Floodtide – FON Air micro-commission (2012) / Workshop & concert (2014) / Performance at FON 2015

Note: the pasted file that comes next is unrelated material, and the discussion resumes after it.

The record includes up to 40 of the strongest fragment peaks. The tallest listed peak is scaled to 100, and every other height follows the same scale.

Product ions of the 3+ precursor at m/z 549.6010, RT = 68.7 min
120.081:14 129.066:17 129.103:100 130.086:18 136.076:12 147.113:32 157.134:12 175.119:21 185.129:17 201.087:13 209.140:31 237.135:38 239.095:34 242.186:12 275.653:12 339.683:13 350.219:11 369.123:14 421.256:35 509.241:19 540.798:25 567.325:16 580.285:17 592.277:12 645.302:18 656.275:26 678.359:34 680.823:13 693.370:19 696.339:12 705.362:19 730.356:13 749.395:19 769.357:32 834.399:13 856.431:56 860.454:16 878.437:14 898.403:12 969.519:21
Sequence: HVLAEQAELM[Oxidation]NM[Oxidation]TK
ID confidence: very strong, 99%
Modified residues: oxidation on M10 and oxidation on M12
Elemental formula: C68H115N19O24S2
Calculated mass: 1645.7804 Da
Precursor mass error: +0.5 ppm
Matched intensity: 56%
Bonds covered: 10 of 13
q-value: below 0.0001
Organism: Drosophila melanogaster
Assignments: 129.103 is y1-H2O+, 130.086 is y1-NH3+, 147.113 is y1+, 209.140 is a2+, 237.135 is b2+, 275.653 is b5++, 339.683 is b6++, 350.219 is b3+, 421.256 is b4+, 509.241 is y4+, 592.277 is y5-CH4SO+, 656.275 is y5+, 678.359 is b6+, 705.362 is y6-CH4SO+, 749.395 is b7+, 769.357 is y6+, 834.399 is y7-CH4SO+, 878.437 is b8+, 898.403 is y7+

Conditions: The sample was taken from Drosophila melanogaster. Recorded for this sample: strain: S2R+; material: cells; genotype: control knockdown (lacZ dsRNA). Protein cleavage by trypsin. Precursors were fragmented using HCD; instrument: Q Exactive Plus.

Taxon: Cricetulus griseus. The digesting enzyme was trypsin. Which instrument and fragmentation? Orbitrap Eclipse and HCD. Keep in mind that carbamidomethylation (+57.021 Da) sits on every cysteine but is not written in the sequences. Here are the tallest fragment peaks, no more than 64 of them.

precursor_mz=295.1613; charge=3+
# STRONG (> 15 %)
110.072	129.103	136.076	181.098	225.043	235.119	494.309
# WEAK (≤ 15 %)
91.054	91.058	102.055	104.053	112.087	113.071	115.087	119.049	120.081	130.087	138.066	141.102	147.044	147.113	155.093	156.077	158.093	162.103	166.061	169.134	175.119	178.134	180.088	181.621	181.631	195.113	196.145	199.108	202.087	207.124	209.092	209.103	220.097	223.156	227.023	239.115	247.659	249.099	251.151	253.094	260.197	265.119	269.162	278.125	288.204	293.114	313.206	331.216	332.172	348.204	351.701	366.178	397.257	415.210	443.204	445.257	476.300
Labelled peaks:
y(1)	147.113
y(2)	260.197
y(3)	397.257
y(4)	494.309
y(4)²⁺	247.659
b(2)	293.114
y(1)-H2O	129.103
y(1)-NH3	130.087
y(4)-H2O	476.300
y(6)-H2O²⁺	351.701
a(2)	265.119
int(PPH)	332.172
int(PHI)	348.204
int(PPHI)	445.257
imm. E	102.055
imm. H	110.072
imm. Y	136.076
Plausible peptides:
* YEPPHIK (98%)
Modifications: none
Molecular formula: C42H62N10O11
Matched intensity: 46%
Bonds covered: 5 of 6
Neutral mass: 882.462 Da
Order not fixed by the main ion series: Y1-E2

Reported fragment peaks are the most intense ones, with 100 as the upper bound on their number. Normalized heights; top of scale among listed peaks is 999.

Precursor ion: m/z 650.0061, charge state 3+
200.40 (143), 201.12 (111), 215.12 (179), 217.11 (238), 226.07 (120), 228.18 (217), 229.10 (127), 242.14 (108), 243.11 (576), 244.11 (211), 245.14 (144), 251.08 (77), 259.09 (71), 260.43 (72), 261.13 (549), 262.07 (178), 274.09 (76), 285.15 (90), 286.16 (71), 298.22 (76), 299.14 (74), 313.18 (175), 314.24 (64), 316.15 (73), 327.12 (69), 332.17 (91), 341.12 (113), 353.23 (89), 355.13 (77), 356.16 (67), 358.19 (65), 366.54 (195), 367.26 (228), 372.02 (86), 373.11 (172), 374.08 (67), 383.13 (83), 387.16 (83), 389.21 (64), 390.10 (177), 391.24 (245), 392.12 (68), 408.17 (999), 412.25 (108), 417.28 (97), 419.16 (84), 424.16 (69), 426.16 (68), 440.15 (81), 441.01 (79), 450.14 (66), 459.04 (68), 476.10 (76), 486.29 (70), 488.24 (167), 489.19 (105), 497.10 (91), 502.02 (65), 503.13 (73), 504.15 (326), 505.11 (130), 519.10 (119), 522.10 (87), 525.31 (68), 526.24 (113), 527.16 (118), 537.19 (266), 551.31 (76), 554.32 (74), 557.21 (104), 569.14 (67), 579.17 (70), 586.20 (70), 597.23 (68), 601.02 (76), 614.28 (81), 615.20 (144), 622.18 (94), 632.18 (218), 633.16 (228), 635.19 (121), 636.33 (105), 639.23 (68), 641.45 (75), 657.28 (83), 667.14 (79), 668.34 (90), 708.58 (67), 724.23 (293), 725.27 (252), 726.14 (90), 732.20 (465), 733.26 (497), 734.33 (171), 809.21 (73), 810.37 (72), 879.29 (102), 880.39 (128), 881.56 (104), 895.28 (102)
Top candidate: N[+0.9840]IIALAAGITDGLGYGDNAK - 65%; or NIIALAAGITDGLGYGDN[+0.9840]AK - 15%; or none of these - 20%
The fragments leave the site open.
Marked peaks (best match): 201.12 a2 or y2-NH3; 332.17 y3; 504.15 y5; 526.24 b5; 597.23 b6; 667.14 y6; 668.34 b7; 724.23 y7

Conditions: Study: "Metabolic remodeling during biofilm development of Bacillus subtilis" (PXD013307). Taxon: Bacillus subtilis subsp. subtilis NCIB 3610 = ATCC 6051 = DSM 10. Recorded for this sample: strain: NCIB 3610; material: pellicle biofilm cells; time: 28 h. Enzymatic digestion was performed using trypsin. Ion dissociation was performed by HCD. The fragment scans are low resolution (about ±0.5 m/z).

Floodtide by John Eacott makes music from the movement of tidal water. A submerged sensor gathers information from the tidal flow that is converted into musical notation read from screens or mobile phones by musicians. In April 2014 we marked the installation of a permanent sensor at Trinity Buoy Wharf in Docklands, which allows live notation from the Thames to be streamed constantly from our website. Alongside this, the Floodtide Listening Post, a mechanical music machine made by sculptor Andrew Baldwin, is now installed permanently at Trinity Buoy Wharf, making the music audible to visitors. The piece has now been performed over 20 times at venues including Trinity Buoy Wharf, The Roundhouse, Royal Observatory Greenwich, Thames Festival, Southbank Centre and the Royal Shakespeare Company. Ensembles have included classical musicians, taiko drummers, and members of groups such as Tomorrow’s Warriors and Voice Lab. A full performance of Floodtide lasts around 6 hours, starting at low water and ending at high water, although shorter versions have been staged. The piece is a kind of ambient work in which the audience may drift in and out of the music, returning later to see how it has changed. No performance of Floodtide is the same, with the music being constantly affected by environmental factors such as wind, air pressure, rain, and even passing boats. Floodtide is a sonification of tidal flow.